Q: What’s the neatest thing you’ve ever seen through a telescope?
A: One of the most fascinating things I’ve ever seen, one of the most beautiful things I’ve ever seen was something that wasn’t through a telescope, and that was the auroral display, the Northern Lights display of March 13, 1989, because that was a very intense, very colorful Northern Lights display. Even from the city, you could see the intensity of the colors.
Q: How many unknowns are there in the universe?
A: How many unknowns … is unknown. Some of the modern-day topics in astrophysics are what’s called dark matter and dark energy. We don’t know what it is, they’re just names we give to what we see the evidence for. In the case for dark matter, how galaxies rotate, suggests there’s something out beyond the galaxies that we don’t know what it is. The name for it is dark matter. Hubble, in the early 1990s, found that the expansion of the universe over time is accelerating and nobody knows what that is. It’s gone by a number of names, but the accepted name is dark energy. Some call it negative pressure; there have been different names for it. These are the real hot topics in modern-day astrophysical research.
Q: Occasionally, we’ll read about comets or asteroids passing close to the planet. How come some giant object hasn’t knocked out Earth yet?
A: It may have happened in the past, we’ve been fortunate. The cratering rate of the solar system has decreased since the solar system has formed . . . but there is something out there marked for Earth delivery, and given enough time, it isn’t a question of if it will happen, it’s a question of when.
Q: We’ve seen this scenario in science fiction movies. What would happen on Earth if something was on a collision course?
A: It all depends on how far out we detect it and the size of the object. Hopefully, we’ll have the technology by then to just nudge its path so it will miss the Earth.
Q: The sheer high numbers in astronomy, like the sun’s age, must knock you out.
A: The accepted age for the sun in the solar system is 41⁄2 billion years. We say the average lifetime of the sun is 10 billion years, but the sun is slowly getting hotter as the eons go by. So it will be long before 5 billion years that this planet won’t be habitable. It will be global warming on steroids.
Q: What will happen when the sun cashes out for good?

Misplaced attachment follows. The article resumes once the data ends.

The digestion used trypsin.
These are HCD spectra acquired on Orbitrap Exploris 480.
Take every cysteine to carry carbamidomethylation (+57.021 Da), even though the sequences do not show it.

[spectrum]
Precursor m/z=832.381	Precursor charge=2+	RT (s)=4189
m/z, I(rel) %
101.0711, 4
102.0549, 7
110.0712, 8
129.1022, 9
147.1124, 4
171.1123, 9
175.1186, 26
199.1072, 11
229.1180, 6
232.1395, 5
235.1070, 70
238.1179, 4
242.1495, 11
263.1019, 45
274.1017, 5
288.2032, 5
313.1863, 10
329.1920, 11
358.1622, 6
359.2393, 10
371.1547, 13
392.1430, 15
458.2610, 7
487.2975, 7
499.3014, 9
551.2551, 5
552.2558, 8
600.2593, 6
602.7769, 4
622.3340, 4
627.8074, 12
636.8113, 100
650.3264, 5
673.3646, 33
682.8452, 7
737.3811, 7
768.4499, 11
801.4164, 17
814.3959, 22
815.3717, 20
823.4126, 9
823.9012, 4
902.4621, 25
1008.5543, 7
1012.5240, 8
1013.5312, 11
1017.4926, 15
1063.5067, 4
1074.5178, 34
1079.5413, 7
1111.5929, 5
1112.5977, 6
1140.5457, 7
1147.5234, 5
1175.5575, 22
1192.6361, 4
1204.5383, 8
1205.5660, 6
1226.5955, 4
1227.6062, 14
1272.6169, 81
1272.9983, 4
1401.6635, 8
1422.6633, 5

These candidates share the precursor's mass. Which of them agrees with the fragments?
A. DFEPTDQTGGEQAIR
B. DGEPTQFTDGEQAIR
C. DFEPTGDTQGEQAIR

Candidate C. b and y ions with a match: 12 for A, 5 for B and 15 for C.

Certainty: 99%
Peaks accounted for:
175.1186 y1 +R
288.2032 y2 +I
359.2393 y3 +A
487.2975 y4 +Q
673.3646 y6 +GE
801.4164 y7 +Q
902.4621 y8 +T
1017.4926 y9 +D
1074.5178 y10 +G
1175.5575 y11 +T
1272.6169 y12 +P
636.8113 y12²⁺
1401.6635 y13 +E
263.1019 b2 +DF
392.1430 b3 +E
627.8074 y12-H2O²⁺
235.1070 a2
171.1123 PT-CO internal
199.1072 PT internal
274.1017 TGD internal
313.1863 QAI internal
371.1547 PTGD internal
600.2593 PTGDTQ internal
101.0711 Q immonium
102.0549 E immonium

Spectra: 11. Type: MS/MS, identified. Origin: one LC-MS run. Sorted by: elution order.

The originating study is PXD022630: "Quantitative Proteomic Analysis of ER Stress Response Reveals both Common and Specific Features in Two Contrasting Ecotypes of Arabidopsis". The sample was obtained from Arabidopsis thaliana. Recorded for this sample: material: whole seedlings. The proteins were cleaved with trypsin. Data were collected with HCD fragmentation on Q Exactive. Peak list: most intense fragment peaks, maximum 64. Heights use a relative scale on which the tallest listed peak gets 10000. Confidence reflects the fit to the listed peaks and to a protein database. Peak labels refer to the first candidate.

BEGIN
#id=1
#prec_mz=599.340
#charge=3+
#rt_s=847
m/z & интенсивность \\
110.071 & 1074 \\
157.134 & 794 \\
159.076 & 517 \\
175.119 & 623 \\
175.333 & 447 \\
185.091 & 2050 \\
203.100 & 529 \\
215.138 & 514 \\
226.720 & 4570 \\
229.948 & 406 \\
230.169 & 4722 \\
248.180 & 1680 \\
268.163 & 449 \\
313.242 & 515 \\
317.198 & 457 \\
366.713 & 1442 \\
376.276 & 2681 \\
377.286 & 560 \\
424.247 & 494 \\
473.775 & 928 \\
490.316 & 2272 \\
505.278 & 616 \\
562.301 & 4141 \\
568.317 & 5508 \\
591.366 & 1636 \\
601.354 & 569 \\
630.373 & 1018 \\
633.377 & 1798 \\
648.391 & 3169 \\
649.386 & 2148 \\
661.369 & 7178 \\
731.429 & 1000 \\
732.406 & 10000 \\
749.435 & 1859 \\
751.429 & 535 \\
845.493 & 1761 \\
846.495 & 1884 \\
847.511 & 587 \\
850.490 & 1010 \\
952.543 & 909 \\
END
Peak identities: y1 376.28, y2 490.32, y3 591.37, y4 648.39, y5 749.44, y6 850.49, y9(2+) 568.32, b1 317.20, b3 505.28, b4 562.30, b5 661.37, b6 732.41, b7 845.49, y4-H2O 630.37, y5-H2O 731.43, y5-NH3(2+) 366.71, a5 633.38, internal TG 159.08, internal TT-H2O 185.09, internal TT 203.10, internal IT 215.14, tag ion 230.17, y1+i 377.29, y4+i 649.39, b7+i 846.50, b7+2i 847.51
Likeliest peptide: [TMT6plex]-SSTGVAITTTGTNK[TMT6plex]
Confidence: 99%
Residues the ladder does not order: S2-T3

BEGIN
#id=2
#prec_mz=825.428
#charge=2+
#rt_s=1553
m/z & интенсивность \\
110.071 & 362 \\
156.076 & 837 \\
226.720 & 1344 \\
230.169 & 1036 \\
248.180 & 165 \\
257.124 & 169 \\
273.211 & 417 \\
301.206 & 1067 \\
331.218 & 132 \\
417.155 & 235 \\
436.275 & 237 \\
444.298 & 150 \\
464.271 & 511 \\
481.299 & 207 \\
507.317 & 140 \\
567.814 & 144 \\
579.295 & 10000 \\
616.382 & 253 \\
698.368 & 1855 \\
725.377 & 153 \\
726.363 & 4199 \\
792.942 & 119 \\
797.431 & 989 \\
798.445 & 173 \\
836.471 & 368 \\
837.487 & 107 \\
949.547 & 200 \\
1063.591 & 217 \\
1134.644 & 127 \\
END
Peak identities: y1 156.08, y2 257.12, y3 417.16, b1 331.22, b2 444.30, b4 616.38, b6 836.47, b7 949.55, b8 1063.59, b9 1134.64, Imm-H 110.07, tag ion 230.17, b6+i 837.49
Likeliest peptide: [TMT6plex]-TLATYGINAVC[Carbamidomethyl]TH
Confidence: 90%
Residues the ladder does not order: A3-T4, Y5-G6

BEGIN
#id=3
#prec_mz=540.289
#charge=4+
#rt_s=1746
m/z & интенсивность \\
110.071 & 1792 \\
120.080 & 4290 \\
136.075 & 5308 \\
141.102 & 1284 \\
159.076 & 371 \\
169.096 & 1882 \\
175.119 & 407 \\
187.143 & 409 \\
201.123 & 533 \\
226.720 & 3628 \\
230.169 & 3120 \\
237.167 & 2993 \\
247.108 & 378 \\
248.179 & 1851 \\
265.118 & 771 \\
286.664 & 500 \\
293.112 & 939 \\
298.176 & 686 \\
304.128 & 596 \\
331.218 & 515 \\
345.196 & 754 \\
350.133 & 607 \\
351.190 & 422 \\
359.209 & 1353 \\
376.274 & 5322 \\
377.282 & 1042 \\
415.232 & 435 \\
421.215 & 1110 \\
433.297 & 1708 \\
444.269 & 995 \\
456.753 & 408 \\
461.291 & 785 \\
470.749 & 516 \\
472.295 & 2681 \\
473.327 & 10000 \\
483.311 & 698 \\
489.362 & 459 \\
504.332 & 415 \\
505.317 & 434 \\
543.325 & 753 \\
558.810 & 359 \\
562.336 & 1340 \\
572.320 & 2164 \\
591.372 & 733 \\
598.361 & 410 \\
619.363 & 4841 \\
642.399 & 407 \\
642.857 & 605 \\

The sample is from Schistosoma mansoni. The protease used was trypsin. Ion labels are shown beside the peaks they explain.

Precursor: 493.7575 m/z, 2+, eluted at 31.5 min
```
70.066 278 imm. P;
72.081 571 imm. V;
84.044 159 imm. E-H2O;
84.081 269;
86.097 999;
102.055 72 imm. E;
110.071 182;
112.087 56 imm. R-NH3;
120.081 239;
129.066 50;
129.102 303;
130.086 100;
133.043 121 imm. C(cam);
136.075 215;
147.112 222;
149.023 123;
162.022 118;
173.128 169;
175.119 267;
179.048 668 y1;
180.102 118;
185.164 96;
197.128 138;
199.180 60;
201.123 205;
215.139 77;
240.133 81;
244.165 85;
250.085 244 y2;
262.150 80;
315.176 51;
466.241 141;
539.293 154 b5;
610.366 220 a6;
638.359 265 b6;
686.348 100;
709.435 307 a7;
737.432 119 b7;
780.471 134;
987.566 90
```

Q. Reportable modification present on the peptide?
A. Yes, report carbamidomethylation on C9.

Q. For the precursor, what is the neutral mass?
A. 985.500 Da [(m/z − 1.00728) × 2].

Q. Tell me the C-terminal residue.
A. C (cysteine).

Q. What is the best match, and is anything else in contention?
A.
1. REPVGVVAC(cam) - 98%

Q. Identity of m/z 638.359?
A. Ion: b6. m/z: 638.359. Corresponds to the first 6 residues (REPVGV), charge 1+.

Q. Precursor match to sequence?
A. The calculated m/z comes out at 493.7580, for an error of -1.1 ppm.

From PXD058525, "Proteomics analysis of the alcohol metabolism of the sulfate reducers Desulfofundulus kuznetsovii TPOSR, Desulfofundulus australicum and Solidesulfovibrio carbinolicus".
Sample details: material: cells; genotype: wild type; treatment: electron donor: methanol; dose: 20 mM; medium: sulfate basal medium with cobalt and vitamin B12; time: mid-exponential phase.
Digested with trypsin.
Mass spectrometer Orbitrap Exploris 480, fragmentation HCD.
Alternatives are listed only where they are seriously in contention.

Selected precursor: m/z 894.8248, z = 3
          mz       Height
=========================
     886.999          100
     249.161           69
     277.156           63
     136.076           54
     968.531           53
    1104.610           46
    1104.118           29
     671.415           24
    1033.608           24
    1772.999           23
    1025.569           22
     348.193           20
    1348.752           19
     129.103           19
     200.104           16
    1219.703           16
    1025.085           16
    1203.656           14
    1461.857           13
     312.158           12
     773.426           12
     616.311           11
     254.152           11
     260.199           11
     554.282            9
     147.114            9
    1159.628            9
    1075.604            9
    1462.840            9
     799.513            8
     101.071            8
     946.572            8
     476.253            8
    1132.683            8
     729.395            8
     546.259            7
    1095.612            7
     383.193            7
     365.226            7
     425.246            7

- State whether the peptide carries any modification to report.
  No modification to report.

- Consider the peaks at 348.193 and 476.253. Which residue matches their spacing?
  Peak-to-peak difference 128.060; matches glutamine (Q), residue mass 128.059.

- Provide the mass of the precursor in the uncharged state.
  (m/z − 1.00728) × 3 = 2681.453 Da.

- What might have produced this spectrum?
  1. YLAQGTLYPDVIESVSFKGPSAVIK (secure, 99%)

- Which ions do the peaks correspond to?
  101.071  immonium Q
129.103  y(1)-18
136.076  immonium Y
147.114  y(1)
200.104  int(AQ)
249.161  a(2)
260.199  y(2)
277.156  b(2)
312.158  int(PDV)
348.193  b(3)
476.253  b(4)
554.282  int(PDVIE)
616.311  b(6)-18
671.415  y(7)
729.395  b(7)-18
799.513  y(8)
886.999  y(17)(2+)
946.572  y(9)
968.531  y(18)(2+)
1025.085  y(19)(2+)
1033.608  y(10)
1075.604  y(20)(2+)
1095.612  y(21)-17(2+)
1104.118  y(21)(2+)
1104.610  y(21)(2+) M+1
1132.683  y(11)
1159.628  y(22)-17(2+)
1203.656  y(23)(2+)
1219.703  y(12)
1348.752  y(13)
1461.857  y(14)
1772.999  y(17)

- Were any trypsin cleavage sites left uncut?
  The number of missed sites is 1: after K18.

A: There are already discussions of moving out into the solar system. People look to the moon of Jupiter called Europa because there’s been speculations and now just recently there’s been some real strong evidence that it does have an underground ocean and of course, the eventual colonization of Mars.
Right now, for the first humans to go to Mars, NASA’s talking about the 2030s. There are some substantial problems to be overcome, like radiation in space, long-term zero gravity conditions and what that does to muscles or bones.
Q: How about some other mind-numbing numerical facts?
A: We say an average galaxy has 100 billion stars and it’s estimated there are 100 billion galaxies in the universe. So that means there’s 100 billion times 100 billion stars in the universe. Something much closer, the nearest star to us is 4.3 light years away. A light year is 6 trillion miles, so that’s 4.3 times 6 trillion miles away, which is roughly 25 trillion miles away and that’s the nearest star.
Q: People wonder if we’re alone. What do you think?
A: We’ve discovered, since the ’90s, objects around other stars have been found, most of them indirectly, but a few are what people believe are images of objects around other stars. We know about exo planets now, planets around other stars. There are at least 100 billion stars in the Milky Way galaxy alone, we’re including planets just around the stars in our relative vicinity of the Milky Way. Statistically, it would seem there’s life elsewhere. The feeling in the astronomical community is that primitive life forms are probably prevalent. Intelligent life is rare.